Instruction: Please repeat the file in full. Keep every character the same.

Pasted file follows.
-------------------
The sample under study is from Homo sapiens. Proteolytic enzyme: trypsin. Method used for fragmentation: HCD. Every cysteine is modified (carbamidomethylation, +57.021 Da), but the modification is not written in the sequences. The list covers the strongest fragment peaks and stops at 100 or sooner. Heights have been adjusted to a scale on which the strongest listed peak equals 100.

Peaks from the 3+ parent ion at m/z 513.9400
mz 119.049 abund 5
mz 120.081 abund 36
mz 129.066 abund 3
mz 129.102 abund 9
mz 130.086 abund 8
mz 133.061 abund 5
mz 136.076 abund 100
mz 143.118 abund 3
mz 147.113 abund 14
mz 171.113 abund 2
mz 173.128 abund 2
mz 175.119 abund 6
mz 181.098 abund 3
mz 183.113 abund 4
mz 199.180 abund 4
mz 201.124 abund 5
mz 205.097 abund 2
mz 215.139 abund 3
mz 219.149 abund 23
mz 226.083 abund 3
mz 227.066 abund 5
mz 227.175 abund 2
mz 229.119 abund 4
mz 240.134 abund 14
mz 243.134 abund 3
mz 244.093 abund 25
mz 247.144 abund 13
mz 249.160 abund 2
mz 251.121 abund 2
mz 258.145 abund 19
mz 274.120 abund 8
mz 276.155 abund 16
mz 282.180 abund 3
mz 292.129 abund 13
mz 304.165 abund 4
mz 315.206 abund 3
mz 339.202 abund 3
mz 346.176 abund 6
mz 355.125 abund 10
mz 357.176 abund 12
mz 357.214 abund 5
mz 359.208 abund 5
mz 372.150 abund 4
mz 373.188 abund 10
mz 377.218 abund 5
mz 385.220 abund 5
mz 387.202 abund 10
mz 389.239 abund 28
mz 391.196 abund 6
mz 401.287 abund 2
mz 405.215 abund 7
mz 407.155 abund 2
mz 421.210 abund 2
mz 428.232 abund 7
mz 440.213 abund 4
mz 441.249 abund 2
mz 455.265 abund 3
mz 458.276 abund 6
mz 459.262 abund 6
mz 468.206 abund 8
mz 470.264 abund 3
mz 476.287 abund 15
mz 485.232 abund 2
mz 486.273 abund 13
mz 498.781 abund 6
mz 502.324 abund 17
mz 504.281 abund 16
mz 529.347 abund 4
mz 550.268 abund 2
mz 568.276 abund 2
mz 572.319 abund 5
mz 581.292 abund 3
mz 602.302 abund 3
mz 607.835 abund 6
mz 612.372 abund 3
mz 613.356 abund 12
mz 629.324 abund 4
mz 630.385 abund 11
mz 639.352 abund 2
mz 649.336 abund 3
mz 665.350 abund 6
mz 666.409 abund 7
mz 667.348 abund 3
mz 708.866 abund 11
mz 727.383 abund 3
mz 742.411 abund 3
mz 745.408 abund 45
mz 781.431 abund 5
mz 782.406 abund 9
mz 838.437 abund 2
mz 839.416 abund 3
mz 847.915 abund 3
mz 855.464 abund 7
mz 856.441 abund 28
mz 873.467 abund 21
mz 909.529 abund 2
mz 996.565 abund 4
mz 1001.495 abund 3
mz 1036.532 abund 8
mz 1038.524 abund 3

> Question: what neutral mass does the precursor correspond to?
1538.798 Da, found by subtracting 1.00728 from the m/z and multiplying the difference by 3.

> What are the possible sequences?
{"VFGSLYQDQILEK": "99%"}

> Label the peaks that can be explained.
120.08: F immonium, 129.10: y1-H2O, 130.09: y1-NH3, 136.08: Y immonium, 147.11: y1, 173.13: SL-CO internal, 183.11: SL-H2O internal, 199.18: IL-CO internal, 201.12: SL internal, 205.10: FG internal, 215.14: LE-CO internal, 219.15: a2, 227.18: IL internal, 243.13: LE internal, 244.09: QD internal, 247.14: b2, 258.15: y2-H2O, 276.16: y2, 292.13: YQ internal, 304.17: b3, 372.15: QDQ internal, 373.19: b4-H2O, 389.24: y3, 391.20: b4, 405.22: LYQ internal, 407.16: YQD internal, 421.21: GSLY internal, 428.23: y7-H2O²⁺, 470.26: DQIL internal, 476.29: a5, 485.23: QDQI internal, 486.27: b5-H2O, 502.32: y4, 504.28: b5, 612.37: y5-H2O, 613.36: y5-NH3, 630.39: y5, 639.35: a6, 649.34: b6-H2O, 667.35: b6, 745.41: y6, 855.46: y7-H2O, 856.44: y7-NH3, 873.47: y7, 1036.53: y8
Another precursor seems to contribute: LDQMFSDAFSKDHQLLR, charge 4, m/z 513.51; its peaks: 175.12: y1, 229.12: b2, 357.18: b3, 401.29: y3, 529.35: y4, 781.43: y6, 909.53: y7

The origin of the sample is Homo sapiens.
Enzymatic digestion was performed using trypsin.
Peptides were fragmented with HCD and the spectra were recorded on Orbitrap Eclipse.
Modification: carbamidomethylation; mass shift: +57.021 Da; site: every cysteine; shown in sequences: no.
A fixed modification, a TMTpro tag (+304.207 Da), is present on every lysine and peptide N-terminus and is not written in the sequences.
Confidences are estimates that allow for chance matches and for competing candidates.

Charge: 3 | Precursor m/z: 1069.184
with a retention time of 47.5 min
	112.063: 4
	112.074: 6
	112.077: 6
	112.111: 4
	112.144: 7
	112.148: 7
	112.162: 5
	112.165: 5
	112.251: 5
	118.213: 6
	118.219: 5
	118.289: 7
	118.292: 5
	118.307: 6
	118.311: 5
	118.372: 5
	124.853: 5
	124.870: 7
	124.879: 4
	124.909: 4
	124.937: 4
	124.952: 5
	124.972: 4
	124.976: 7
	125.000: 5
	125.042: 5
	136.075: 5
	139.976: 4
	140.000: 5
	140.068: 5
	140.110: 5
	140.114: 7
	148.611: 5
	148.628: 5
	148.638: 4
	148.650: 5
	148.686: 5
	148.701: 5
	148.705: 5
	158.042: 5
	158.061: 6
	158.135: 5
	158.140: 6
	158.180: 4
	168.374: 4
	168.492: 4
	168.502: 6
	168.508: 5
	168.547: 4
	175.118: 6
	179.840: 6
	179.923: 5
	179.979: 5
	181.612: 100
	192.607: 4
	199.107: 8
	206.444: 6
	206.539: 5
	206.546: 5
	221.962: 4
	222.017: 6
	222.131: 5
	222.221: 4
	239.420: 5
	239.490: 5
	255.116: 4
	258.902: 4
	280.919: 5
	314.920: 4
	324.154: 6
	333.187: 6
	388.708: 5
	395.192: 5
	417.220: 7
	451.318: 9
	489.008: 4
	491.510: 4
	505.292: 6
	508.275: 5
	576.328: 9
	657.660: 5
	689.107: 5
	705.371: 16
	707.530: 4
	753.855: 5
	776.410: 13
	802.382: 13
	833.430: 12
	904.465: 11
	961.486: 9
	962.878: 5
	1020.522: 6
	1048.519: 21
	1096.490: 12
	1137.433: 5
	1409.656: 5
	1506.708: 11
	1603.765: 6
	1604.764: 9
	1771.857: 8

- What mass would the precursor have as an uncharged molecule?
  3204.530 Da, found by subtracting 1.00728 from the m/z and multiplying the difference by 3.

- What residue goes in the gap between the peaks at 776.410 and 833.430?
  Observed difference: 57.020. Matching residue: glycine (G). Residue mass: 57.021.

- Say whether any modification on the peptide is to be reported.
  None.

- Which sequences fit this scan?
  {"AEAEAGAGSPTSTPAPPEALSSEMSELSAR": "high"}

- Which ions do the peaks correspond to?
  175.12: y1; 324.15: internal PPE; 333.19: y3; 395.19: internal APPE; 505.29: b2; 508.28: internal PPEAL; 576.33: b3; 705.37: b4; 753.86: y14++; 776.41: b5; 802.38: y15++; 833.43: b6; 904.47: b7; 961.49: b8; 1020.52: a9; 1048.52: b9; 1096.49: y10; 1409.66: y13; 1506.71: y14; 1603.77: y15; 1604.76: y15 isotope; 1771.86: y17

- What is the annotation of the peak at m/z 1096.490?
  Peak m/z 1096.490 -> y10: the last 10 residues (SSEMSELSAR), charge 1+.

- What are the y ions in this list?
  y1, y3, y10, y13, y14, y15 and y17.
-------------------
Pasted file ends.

The sample under study is from Homo sapiens. Proteolytic enzyme: trypsin. Method used for fragmentation: HCD. Every cysteine is modified (carbamidomethylation, +57.021 Da), but the modification is not written in the sequences. The list covers the strongest fragment peaks and stops at 100 or sooner. Heights have been adjusted to a scale on which the strongest listed peak equals 100.

Peaks from the 3+ parent ion at m/z 513.9400
mz 119.049 abund 5
mz 120.081 abund 36
mz 129.066 abund 3
mz 129.102 abund 9
mz 130.086 abund 8
mz 133.061 abund 5
mz 136.076 abund 100
mz 143.118 abund 3
mz 147.113 abund 14
mz 171.113 abund 2
mz 173.128 abund 2
mz 175.119 abund 6
mz 181.098 abund 3
mz 183.113 abund 4
mz 199.180 abund 4
mz 201.124 abund 5
mz 205.097 abund 2
mz 215.139 abund 3
mz 219.149 abund 23
mz 226.083 abund 3
mz 227.066 abund 5
mz 227.175 abund 2
mz 229.119 abund 4
mz 240.134 abund 14
mz 243.134 abund 3
mz 244.093 abund 25
mz 247.144 abund 13
mz 249.160 abund 2
mz 251.121 abund 2
mz 258.145 abund 19
mz 274.120 abund 8
mz 276.155 abund 16
mz 282.180 abund 3
mz 292.129 abund 13
mz 304.165 abund 4
mz 315.206 abund 3
mz 339.202 abund 3
mz 346.176 abund 6
mz 355.125 abund 10
mz 357.176 abund 12
mz 357.214 abund 5
mz 359.208 abund 5
mz 372.150 abund 4
mz 373.188 abund 10
mz 377.218 abund 5
mz 385.220 abund 5
mz 387.202 abund 10
mz 389.239 abund 28
mz 391.196 abund 6
mz 401.287 abund 2
mz 405.215 abund 7
mz 407.155 abund 2
mz 421.210 abund 2
mz 428.232 abund 7
mz 440.213 abund 4
mz 441.249 abund 2
mz 455.265 abund 3
mz 458.276 abund 6
mz 459.262 abund 6
mz 468.206 abund 8
mz 470.264 abund 3
mz 476.287 abund 15
mz 485.232 abund 2
mz 486.273 abund 13
mz 498.781 abund 6
mz 502.324 abund 17
mz 504.281 abund 16
mz 529.347 abund 4
mz 550.268 abund 2
mz 568.276 abund 2
mz 572.319 abund 5
mz 581.292 abund 3
mz 602.302 abund 3
mz 607.835 abund 6
mz 612.372 abund 3
mz 613.356 abund 12
mz 629.324 abund 4
mz 630.385 abund 11
mz 639.352 abund 2
mz 649.336 abund 3
mz 665.350 abund 6
mz 666.409 abund 7
mz 667.348 abund 3
mz 708.866 abund 11
mz 727.383 abund 3
mz 742.411 abund 3
mz 745.408 abund 45
mz 781.431 abund 5
mz 782.406 abund 9
mz 838.437 abund 2
mz 839.416 abund 3
mz 847.915 abund 3
mz 855.464 abund 7
mz 856.441 abund 28
mz 873.467 abund 21
mz 909.529 abund 2
mz 996.565 abund 4
mz 1001.495 abund 3
mz 1036.532 abund 8
mz 1038.524 abund 3

> Question: what neutral mass does the precursor correspond to?
1538.798 Da, found by subtracting 1.00728 from the m/z and multiplying the difference by 3.

> What are the possible sequences?
{"VFGSLYQDQILEK": "99%"}

> Label the peaks that can be explained.
120.08: F immonium, 129.10: y1-H2O, 130.09: y1-NH3, 136.08: Y immonium, 147.11: y1, 173.13: SL-CO internal, 183.11: SL-H2O internal, 199.18: IL-CO internal, 201.12: SL internal, 205.10: FG internal, 215.14: LE-CO internal, 219.15: a2, 227.18: IL internal, 243.13: LE internal, 244.09: QD internal, 247.14: b2, 258.15: y2-H2O, 276.16: y2, 292.13: YQ internal, 304.17: b3, 372.15: QDQ internal, 373.19: b4-H2O, 389.24: y3, 391.20: b4, 405.22: LYQ internal, 407.16: YQD internal, 421.21: GSLY internal, 428.23: y7-H2O²⁺, 470.26: DQIL internal, 476.29: a5, 485.23: QDQI internal, 486.27: b5-H2O, 502.32: y4, 504.28: b5, 612.37: y5-H2O, 613.36: y5-NH3, 630.39: y5, 639.35: a6, 649.34: b6-H2O, 667.35: b6, 745.41: y6, 855.46: y7-H2O, 856.44: y7-NH3, 873.47: y7, 1036.53: y8
Another precursor seems to contribute: LDQMFSDAFSKDHQLLR, charge 4, m/z 513.51; its peaks: 175.12: y1, 229.12: b2, 357.18: b3, 401.29: y3, 529.35: y4, 781.43: y6, 909.53: y7

The origin of the sample is Homo sapiens.
Enzymatic digestion was performed using trypsin.
Peptides were fragmented with HCD and the spectra were recorded on Orbitrap Eclipse.
Modification: carbamidomethylation; mass shift: +57.021 Da; site: every cysteine; shown in sequences: no.
A fixed modification, a TMTpro tag (+304.207 Da), is present on every lysine and peptide N-terminus and is not written in the sequences.
Confidences are estimates that allow for chance matches and for competing candidates.

Charge: 3 | Precursor m/z: 1069.184
with a retention time of 47.5 min
	112.063: 4
	112.074: 6
	112.077: 6
	112.111: 4
	112.144: 7
	112.148: 7
	112.162: 5
	112.165: 5
	112.251: 5
	118.213: 6
	118.219: 5
	118.289: 7
	118.292: 5
	118.307: 6
	118.311: 5
	118.372: 5
	124.853: 5
	124.870: 7
	124.879: 4
	124.909: 4
	124.937: 4
	124.952: 5
	124.972: 4
	124.976: 7
	125.000: 5
	125.042: 5
	136.075: 5
	139.976: 4
	140.000: 5
	140.068: 5
	140.110: 5
	140.114: 7
	148.611: 5
	148.628: 5
	148.638: 4
	148.650: 5
	148.686: 5
	148.701: 5
	148.705: 5
	158.042: 5
	158.061: 6
	158.135: 5
	158.140: 6
	158.180: 4
	168.374: 4
	168.492: 4
	168.502: 6
	168.508: 5
	168.547: 4
	175.118: 6
	179.840: 6
	179.923: 5
	179.979: 5
	181.612: 100
	192.607: 4
	199.107: 8
	206.444: 6
	206.539: 5
	206.546: 5
	221.962: 4
	222.017: 6
	222.131: 5
	222.221: 4
	239.420: 5
	239.490: 5
	255.116: 4
	258.902: 4
	280.919: 5
	314.920: 4
	324.154: 6
	333.187: 6
	388.708: 5
	395.192: 5
	417.220: 7
	451.318: 9
	489.008: 4
	491.510: 4
	505.292: 6
	508.275: 5
	576.328: 9
	657.660: 5
	689.107: 5
	705.371: 16
	707.530: 4
	753.855: 5
	776.410: 13
	802.382: 13
	833.430: 12
	904.465: 11
	961.486: 9
	962.878: 5
	1020.522: 6
	1048.519: 21
	1096.490: 12
	1137.433: 5
	1409.656: 5
	1506.708: 11
	1603.765: 6
	1604.764: 9
	1771.857: 8

- What mass would the precursor have as an uncharged molecule?
  3204.530 Da, found by subtracting 1.00728 from the m/z and multiplying the difference by 3.

- What residue goes in the gap between the peaks at 776.410 and 833.430?
  Observed difference: 57.020. Matching residue: glycine (G). Residue mass: 57.021.

- Say whether any modification on the peptide is to be reported.
  None.

- Which sequences fit this scan?
  {"AEAEAGAGSPTSTPAPPEALSSEMSELSAR": "high"}

- Which ions do the peaks correspond to?
  175.12: y1; 324.15: internal PPE; 333.19: y3; 395.19: internal APPE; 505.29: b2; 508.28: internal PPEAL; 576.33: b3; 705.37: b4; 753.86: y14++; 776.41: b5; 802.38: y15++; 833.43: b6; 904.47: b7; 961.49: b8; 1020.52: a9; 1048.52: b9; 1096.49: y10; 1409.66: y13; 1506.71: y14; 1603.77: y15; 1604.76: y15 isotope; 1771.86: y17

- What is the annotation of the peak at m/z 1096.490?
  Peak m/z 1096.490 -> y10: the last 10 residues (SSEMSELSAR), charge 1+.

- What are the y ions in this list?
  y1, y3, y10, y13, y14, y15 and y17.